The Sitka assembly on Tuesday night was asked to make a donation on behalf of the city to disaster relief in the Philippines – and said no.
Instead, members volunteered to donate part of their own paychecks.
Assembly members Aaron Swanson and Benjamin Miyasato had asked the city to consider making a donation to relief efforts in the Philippines, where Typhoon Haiyan caused devastating damage earlier this month. The idea received a full-throated endorsement from both City Administrator Mark Gorman and Finance Director Jay Sweeney.
“I’ve received comments very quickly from a number of sources that this would be a good idea in recognition of our Filipino community and the contribution they’ve made to our community here,” Gorman said.
“In my opinion there are just some times when you do something because it is the right thing to do,” Sweeney said. “When I’ve seen the devastation that is in the Philippines, I think of what might happen with a tsunami here, and what comes to mind is ‘Thus, but for the grace of god, go we.'”
Gorman and Sweeney said the city has money available in its nonprofit donation account, and recommended a donation of $500-$1,000.
Miyasato offered a more personal argument.
“I’ve seen first-hand what people [feel], when you hand it out to them, especially when they have absolutely nothing,” Miyasato said. “I’ve been there on the street, in Baghdad, Iraq, helping hand out stuff that United States citizens had collected, and the difference that makes in their lives.”
But other assembly members weren’t so sure. Assembly member Mike Reif asked whether it was the right use of taxpayer money.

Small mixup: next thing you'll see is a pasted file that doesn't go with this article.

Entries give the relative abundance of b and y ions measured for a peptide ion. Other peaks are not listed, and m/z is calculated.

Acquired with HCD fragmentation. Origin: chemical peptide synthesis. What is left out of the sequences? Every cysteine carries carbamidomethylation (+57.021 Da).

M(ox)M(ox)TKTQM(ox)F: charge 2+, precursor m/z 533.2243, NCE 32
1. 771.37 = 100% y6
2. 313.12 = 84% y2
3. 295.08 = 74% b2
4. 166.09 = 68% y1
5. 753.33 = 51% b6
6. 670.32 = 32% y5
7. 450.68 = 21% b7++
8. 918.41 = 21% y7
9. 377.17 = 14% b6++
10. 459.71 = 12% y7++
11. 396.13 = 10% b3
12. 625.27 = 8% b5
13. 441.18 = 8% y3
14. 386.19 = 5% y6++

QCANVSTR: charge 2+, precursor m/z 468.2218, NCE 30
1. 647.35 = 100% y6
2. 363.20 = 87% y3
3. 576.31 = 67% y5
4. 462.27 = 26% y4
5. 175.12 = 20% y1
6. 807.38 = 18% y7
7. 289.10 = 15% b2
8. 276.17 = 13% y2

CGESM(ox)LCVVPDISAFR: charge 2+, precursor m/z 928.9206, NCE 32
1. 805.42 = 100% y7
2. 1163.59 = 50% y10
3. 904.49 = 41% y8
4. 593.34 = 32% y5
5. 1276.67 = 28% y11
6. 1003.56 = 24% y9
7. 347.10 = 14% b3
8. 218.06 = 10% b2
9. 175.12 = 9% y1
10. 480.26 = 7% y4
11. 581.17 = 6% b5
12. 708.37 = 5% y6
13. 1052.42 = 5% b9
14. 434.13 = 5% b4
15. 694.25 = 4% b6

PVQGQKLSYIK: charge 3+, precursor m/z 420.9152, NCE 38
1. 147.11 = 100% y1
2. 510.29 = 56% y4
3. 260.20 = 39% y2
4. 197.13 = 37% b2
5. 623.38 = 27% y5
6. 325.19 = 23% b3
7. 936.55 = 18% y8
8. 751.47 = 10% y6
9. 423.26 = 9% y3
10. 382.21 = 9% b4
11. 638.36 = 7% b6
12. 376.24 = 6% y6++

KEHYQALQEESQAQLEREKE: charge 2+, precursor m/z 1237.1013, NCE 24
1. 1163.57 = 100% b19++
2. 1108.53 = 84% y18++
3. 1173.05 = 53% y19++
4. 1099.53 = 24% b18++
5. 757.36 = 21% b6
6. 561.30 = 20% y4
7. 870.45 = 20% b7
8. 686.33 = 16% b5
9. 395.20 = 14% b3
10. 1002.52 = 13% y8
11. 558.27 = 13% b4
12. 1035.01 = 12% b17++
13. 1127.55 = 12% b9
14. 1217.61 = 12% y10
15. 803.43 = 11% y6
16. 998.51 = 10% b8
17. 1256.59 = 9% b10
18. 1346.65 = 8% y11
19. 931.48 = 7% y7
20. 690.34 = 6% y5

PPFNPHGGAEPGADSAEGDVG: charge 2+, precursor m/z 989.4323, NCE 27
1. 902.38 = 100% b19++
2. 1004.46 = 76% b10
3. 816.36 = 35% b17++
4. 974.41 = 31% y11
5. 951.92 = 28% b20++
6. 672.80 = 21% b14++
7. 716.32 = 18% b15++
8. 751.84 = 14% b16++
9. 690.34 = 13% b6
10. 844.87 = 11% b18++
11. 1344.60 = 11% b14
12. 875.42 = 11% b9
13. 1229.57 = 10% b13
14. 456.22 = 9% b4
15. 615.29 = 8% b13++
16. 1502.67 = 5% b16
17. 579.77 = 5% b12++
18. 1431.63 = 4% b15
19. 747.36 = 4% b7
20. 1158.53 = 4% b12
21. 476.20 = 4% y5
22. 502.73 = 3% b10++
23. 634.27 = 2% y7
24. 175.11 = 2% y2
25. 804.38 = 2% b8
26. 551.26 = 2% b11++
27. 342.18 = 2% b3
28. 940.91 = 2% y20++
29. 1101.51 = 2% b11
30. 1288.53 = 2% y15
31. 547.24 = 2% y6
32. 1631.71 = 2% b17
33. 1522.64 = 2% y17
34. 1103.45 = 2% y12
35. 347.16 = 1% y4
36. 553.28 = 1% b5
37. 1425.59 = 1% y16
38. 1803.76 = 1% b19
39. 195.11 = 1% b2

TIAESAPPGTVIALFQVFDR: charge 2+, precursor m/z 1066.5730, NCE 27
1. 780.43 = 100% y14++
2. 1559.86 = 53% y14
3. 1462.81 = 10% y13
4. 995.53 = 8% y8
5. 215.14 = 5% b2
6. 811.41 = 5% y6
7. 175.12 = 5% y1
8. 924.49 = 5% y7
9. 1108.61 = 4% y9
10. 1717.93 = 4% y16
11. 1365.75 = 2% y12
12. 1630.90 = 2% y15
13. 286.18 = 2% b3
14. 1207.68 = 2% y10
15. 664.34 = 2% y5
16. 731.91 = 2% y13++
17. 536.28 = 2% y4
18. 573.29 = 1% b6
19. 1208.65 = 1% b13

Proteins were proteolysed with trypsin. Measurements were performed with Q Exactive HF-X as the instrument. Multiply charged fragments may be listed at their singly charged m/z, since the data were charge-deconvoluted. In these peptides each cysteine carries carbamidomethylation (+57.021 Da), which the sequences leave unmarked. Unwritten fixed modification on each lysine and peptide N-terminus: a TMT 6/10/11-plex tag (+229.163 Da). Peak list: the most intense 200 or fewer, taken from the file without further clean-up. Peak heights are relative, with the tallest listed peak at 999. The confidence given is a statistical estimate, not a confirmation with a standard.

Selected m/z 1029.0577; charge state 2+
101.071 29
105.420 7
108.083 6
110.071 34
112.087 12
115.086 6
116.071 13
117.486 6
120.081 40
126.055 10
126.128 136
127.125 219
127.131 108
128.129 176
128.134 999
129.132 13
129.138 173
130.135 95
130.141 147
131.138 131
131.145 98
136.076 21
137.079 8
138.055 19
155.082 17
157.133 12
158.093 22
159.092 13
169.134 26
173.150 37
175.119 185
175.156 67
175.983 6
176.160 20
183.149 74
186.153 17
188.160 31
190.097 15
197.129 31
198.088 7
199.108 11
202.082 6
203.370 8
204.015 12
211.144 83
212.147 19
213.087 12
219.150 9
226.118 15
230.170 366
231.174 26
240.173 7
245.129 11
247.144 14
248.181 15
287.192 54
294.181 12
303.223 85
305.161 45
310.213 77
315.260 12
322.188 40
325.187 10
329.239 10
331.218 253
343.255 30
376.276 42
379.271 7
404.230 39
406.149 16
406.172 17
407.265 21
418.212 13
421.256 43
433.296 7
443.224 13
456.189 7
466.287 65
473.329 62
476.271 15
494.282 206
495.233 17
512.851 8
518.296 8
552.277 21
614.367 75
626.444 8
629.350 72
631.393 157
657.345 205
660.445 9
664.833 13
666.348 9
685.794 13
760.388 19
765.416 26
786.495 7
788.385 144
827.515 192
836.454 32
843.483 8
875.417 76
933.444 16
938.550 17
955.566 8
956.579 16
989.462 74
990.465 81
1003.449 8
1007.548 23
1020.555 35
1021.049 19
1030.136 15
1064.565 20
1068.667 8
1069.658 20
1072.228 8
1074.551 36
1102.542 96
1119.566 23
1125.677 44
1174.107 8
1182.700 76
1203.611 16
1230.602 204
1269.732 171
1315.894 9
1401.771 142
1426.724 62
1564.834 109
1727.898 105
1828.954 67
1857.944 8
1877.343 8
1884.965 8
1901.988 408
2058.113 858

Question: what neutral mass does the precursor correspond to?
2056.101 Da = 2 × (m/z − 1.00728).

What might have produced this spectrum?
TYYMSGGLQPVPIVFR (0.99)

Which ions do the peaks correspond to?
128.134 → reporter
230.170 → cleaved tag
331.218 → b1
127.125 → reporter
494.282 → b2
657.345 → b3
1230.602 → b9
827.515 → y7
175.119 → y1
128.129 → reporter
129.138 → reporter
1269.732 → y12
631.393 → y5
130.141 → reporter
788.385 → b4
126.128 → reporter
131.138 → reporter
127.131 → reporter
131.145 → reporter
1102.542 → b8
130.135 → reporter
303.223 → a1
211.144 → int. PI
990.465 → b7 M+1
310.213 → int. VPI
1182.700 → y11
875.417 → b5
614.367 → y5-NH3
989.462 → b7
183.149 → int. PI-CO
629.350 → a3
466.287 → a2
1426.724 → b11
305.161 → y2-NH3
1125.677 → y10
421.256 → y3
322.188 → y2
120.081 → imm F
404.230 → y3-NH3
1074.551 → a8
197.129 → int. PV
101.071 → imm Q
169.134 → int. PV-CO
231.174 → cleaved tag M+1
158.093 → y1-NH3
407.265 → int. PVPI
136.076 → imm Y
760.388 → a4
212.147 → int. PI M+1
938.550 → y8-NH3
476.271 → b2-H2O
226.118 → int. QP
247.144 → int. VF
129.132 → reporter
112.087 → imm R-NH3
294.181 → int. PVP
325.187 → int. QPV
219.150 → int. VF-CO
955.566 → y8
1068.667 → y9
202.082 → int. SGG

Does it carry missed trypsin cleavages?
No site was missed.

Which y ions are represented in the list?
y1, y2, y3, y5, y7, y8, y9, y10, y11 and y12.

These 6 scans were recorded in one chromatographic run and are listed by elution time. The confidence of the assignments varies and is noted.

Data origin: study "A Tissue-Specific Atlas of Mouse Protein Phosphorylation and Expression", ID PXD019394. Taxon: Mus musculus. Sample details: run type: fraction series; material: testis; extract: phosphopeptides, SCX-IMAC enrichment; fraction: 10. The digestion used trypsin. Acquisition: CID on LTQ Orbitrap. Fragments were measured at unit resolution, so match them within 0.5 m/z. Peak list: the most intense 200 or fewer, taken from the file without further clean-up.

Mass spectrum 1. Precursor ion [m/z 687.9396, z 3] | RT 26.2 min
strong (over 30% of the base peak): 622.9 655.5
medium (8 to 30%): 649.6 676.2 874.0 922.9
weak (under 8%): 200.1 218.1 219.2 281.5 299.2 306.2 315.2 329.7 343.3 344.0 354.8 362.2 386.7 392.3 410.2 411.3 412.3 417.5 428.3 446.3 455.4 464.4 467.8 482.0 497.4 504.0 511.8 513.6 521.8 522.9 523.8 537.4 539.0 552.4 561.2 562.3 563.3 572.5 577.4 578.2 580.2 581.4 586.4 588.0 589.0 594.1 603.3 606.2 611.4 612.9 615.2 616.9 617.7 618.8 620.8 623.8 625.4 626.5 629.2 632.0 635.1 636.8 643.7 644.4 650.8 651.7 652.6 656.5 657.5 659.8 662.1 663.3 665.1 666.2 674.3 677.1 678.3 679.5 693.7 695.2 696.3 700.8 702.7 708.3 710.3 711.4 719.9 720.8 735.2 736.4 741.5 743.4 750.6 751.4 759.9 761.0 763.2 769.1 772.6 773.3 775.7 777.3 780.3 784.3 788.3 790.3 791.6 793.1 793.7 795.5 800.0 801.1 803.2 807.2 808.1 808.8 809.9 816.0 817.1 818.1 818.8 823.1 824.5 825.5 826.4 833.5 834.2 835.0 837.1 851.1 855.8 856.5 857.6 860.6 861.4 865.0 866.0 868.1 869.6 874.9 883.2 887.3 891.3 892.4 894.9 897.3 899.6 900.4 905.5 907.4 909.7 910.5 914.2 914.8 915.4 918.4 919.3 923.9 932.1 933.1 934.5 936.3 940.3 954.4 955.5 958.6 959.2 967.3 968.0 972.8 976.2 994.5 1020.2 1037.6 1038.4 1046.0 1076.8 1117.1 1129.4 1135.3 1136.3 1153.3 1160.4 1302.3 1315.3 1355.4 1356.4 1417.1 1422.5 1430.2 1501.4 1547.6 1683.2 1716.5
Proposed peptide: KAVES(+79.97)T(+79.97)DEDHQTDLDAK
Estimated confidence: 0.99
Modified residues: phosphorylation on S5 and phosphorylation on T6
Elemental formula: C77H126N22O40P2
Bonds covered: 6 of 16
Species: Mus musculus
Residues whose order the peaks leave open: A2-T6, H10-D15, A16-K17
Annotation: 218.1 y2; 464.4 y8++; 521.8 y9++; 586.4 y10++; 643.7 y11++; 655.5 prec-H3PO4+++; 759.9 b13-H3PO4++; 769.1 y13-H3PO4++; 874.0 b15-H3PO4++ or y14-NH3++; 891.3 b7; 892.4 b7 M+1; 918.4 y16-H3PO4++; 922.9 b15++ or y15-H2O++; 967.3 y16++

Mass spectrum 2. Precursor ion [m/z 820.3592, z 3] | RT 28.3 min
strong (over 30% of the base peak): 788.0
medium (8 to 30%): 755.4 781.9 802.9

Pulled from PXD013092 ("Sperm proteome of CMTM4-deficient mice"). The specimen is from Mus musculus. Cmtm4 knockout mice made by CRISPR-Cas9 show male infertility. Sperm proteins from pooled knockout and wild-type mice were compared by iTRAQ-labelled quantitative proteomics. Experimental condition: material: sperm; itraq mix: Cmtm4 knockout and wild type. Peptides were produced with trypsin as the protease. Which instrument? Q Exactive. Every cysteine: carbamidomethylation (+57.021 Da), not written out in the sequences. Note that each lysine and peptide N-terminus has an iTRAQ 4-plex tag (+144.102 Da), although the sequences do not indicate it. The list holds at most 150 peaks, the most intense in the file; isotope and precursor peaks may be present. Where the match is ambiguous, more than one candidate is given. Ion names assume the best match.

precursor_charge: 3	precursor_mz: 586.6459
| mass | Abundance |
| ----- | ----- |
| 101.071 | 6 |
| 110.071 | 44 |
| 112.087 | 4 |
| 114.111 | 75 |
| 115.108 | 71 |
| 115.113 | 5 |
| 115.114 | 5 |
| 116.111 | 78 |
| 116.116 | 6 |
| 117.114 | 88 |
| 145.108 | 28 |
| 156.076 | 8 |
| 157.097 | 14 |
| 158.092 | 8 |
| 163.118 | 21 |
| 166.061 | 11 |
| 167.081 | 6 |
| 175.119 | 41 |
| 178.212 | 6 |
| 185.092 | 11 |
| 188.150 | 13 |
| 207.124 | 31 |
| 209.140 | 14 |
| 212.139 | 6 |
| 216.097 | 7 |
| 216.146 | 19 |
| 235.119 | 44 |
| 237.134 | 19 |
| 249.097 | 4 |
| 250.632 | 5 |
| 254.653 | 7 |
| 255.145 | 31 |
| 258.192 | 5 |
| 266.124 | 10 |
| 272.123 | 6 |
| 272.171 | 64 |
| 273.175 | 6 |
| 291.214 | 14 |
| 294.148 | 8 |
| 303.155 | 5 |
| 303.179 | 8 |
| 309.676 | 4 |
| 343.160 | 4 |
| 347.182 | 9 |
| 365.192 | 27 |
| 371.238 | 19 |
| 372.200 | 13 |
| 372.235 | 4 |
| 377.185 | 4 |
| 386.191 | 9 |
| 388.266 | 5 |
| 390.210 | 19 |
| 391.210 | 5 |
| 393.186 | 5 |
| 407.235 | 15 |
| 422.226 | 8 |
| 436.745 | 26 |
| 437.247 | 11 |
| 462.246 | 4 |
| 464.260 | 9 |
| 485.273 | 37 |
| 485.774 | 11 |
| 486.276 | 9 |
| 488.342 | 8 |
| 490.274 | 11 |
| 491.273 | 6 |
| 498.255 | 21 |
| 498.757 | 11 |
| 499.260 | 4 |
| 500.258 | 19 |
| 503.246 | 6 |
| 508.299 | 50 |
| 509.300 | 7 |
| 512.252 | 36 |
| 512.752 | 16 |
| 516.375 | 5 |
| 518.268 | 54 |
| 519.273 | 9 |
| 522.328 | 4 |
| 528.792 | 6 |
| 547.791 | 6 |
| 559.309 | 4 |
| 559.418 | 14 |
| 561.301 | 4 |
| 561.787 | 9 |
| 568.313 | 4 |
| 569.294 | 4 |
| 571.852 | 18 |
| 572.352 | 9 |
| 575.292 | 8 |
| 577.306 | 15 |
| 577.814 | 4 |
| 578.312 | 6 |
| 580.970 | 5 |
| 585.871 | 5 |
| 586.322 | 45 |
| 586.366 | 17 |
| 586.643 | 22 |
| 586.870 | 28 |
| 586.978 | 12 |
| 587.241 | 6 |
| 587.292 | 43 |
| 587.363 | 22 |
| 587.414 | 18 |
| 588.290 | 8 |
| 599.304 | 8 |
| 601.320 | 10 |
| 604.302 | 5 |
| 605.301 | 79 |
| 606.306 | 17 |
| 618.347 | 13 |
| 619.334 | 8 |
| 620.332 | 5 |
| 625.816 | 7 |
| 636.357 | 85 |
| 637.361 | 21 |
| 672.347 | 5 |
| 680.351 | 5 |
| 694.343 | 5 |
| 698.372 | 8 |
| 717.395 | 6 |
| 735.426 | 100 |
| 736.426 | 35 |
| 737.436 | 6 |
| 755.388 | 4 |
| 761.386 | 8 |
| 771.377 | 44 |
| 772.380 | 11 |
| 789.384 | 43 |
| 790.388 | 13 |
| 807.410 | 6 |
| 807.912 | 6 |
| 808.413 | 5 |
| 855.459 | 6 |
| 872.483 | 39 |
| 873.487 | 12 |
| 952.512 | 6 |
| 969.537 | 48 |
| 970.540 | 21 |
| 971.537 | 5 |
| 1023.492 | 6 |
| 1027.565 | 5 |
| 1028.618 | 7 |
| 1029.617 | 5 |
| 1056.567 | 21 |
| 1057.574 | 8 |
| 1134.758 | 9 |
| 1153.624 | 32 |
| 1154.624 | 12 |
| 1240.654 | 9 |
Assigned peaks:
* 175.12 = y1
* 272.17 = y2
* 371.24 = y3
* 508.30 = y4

“In Sitka we have many communities within the greater community,” Reif said. “And each one of these communities can have devastation occur to them. The obvious ones are the fisher[men]. You have them losing boats, losing life. But do we as a city – the city taxpayers’ dollars – do we take money and then help them out of their situation?”
“Individuals have their homes burn down, a real devastating occurrence to the individual. But do we actually take city taxpayer’s dollars to help them with their plight?”
He was echoed by Deputy Mayor Matt Hunter.
“I cannot think of a better place to donate my own money, however I see this as not being the role of our municipal government, to send money overseas,” Hunter said. “And I will not support doing so with municipal money. I will do it with my own money, and I will write a personal check.
I agree very strongly with everything everyone has said about how well the money could be spent there, but I think this is the wrong way to do the right thing.”
So Reif suggested a solution: that assembly members each donate half of their own monthly stipend.
“If we all really feel that way, I’m more than happy to give one half of one of my monthly checks as a city assembly member to this cause,” Reif said. “If all of us did that, it’s over a thousand bucks.”
Sitka assembly members each receive a $300 monthly stipend.
The proposal caused some confusion about how it could be codified, since it didn’t actually deal with city finances. So the meeting ended without a formal commitment. But it appeared that all six of the assembly members present had agreed to donate $150 each, for a total of $900. Mayor Mim McConnell was absent because of a family emergency.
There was no decision on where the money would go. Administrator Mark Gorman said assembly members could write checks to the City and Borough of Sitka, and his office will choose a charitable organization working on disaster relief in the Philippines.